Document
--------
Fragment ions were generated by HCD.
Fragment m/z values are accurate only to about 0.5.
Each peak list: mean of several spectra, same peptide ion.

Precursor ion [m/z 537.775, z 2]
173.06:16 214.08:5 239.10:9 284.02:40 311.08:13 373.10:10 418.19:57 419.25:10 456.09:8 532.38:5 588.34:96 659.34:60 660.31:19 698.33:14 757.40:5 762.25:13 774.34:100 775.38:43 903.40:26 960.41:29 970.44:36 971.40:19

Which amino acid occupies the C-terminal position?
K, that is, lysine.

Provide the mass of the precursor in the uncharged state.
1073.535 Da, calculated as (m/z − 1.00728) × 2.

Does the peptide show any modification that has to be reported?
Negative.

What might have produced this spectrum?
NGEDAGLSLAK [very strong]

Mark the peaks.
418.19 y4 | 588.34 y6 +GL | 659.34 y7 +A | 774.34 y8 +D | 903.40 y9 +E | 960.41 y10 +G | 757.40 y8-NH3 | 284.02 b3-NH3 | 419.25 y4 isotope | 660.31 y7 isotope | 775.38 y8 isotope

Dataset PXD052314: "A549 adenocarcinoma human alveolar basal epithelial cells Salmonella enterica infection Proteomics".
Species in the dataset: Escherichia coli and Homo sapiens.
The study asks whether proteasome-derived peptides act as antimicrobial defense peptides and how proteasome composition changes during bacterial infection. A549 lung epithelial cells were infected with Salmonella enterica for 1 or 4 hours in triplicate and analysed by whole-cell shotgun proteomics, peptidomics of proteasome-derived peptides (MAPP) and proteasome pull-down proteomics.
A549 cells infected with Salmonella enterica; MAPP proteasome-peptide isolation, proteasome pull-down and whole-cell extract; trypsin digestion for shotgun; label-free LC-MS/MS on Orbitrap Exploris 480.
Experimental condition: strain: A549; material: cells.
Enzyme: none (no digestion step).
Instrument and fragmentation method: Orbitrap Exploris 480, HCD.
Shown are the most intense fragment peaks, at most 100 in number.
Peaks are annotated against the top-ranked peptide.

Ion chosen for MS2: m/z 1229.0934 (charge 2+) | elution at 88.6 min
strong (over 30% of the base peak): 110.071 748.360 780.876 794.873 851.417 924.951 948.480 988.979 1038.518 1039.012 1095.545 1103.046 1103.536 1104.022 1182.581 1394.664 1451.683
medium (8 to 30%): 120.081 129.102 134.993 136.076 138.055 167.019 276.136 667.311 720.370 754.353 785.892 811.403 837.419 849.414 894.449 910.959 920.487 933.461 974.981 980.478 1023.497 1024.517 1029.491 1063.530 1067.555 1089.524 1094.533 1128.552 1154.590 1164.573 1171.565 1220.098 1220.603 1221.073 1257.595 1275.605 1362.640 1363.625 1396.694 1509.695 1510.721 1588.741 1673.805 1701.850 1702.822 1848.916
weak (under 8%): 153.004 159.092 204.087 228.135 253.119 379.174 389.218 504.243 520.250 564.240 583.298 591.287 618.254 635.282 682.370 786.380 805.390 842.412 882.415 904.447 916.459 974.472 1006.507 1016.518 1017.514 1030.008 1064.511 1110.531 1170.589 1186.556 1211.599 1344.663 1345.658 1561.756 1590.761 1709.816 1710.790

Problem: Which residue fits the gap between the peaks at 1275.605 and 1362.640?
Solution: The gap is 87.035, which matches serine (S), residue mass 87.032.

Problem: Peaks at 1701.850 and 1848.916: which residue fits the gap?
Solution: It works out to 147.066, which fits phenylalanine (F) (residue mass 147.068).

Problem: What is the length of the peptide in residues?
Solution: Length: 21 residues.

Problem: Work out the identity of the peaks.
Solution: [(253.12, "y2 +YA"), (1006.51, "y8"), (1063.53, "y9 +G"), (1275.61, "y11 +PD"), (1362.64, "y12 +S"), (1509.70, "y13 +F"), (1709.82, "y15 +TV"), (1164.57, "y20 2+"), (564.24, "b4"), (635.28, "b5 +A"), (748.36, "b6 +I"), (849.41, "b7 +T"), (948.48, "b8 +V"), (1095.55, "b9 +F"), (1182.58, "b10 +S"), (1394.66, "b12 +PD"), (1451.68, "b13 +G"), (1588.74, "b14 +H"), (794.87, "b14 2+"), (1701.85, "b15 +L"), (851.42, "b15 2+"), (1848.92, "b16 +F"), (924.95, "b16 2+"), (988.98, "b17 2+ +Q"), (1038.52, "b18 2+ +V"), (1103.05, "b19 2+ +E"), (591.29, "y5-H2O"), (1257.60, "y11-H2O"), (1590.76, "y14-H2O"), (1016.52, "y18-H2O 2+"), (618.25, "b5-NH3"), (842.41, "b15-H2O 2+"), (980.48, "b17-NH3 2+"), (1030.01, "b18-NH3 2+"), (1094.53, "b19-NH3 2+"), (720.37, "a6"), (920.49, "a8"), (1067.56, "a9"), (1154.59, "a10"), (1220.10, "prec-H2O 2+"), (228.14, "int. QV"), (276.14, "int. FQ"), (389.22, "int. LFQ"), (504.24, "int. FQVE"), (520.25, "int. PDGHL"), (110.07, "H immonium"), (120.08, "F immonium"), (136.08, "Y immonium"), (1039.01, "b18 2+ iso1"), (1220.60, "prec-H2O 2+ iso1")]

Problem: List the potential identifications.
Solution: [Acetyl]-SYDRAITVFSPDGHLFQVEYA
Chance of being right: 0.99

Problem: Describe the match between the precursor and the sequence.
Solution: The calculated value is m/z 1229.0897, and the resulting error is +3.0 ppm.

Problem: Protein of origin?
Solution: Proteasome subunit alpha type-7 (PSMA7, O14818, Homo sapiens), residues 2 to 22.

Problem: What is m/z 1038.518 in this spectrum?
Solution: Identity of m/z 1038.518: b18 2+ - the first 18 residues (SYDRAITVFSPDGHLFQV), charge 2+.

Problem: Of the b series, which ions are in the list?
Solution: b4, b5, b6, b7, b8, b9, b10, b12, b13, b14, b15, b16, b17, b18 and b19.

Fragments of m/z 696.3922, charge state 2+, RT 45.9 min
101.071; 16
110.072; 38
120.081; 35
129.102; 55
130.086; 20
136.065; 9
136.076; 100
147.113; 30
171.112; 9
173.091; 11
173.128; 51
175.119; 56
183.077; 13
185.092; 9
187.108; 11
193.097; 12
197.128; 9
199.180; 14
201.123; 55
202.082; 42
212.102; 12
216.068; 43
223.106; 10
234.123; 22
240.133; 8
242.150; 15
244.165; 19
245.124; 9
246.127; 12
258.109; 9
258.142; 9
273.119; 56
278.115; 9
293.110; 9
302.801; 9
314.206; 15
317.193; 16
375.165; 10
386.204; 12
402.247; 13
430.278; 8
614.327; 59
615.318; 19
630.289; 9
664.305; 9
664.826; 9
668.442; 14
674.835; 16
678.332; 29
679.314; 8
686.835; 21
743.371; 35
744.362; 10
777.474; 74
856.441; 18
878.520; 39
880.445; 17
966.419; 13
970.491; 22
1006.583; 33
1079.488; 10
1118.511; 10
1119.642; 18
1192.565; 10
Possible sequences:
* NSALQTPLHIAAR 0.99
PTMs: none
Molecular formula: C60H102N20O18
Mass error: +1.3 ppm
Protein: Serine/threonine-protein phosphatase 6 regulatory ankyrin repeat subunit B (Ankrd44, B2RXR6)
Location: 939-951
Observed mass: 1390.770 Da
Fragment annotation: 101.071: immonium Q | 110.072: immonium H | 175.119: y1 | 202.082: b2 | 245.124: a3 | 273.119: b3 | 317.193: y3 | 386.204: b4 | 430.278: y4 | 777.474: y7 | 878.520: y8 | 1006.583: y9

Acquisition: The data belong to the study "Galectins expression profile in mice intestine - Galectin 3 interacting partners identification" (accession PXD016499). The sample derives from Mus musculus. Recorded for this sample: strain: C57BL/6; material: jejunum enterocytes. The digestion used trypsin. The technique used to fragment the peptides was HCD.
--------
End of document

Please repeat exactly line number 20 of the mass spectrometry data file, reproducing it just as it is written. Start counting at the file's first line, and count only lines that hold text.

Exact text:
Experimental condition: strain: A549; material: cells.